Thursday, September 29, 2011
Monday, September 26, 2011
A business with a parasitic mentality will drain the energy, creativity, and funds from others, without the readiness to reward and to give back in a fair measure.
The cruel irony is that when parasites withdraw too much energy, they can actually kill their hosts. Businesses that continually pay their suppliers late is just one example. So also are those that overwork their staff without paying overtime. Maybe you could think of some more examples.
It's a common perception among some business owners, isn't it? Luckily you don't have to take my word for it, Douglas McGregor's in his famous Theory X/Theory Y studied the effects of such a management perspective in detail. Not going into too much detail, we have to recognize that the beliefs and expectations we have about people typically have ways of coming true through something called self-fulfilling prophesies.
In recruitment we called this the search for the "superhero employee". An employee that's expected to, like superman, to "swoop in" to put out all the fires and emergencies produced by poor systems and management.
We have to recognize that we may also become one of those bad employers in our businesses.
The sad reality seems to be that it is often the best, most motivated employees, who eventually burns out. I have often heard business owners recount how they were harmed by employees, but I am hoping to show that it goes both ways.
Inherent to a new businesses, you'll often find lacking business systems and inexperienced management. Clearly not a well ordered business environment - an environment which is not always good to the people working their.
I am doing this to remind you that it is a privilege to live in a country that makes small business and entrepreneurship possible. It's a privilege to be a business owner. With such a privilege comes very real responsibilities.
It also because I want to remind you that we are ultimately responsible for our businesses. And we are responsible to act in the best interest of our stakeholders; our investors, our employees, our families, and ourselves (last but not least).
Micheal Gerber tells us, in his highly insightful book, the Emyth Revisted, that as business owners, we have to develop a 'game' our staff (and investors) wants to play with us.
We have to develop a game that inspires employees to new heights, a game of learning, a game they would be proud to participate in. A game that properly rewards and empowers performance. A game that energizes and motivates. A game that does not cause harm to those coming in contact with it.
Fortunately, Imminent Entrepreneur, you can set the stage, you can write the rules of the game in your business, you control the game. So why not develop the best, most inspiring game for your people to follow? Why not think of creative ways to empower your staff to succeed? Why not build a business that adds real value to the lives of people, instead of one seeks ways to rob their lives of life?
Don't be ignorant of Karma, the sowing and reaping thing. To get, we have to give. To succeed ourselves, we have to empower others to succeed. To be empowered, we have to empower others. Please don't leave the development of the 'game' up to chance.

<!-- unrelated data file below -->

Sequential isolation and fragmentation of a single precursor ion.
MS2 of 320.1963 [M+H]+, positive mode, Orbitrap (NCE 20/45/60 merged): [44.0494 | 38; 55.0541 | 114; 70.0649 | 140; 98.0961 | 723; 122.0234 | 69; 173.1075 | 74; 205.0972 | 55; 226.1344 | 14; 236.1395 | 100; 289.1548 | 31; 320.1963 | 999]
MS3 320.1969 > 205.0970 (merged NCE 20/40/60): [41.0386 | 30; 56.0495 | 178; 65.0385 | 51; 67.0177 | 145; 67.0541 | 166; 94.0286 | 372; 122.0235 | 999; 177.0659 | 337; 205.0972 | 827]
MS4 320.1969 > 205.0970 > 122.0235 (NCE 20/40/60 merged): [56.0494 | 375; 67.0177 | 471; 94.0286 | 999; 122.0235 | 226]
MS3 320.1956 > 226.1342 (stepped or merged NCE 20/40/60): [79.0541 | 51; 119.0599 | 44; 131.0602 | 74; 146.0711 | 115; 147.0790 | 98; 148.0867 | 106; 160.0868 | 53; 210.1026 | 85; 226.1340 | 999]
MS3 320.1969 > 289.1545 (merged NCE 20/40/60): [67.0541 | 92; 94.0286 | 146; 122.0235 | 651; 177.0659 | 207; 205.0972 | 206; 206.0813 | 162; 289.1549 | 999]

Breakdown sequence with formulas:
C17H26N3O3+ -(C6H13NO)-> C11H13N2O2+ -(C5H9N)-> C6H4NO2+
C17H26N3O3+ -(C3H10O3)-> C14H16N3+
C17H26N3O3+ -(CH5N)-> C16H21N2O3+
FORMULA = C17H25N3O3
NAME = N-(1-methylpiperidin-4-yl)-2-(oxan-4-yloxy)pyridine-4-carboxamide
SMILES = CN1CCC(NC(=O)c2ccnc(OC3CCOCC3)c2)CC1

Your Friend in Business.
Wednesday, September 21, 2011
In my previous letter we looked at one crucial belief all entrepreneurs/business owners should have. That is a rock solid belief that whatever they are working on, be it a project, idea or potential business, may just work. Entrepreneurs are inherently positive.
Remember the cynic in my previous letter? A cynic can tell you all the reasons why an idea won't work. To the cynic, it is easier to sit on the sideline and criticize others, not taking any risks of their own.
I've been cynical at times in my life, and believe me, being a cynic does not pay very well.
We must realize that we'll need wisdom to distinguish between people with valid criticism and the cynics in our lives. Ignore the cynics; they rarely have the entire picture.
Today, I would like to share a bit about what you may expect during your first year of running your own business. I've identified 10 things experience has taught me.
1. Your income is not secure
Obviously, you're the boss now. You're responsible to ensure sales, revenues, and the payment of your employees (if you're employing). The steady paycheck, you may have depended on for so long, is not coming anymore; and worse, you are standing last in line for payment.
Your own payment depends on how much you make. In your first year, and thereafter, you'll have to master the art of managing your cash flow. Without regular funds, your business will die.
2. You have to manage your own time
At your previous job someone may have guided you on how you had to spend your time. You had projects, time lines, and goals to guide you.
You probably also had an overseer; someone like a boss or a manager, checking up on you. Well, now the overseer is missing, the boss is 'dead', sound good doesn't it?
But wait, now you have to provide your own guidance, direction, goals and time lines. In reality many new entrepreneurs become their own worst bosses, much worse and much more demanding, than the one they had previously in their jobs.
You must learn to manage your time well; in such a way that you'll be able stay healthy, prosperous, and without a broken family, while building your business. That's a real challenge.
3. You have to set your own goals
Started simply; if you don't set the strategy and goals for your business, nothing's worth while is going to happen. Remember that success, almost always, follows careful planning.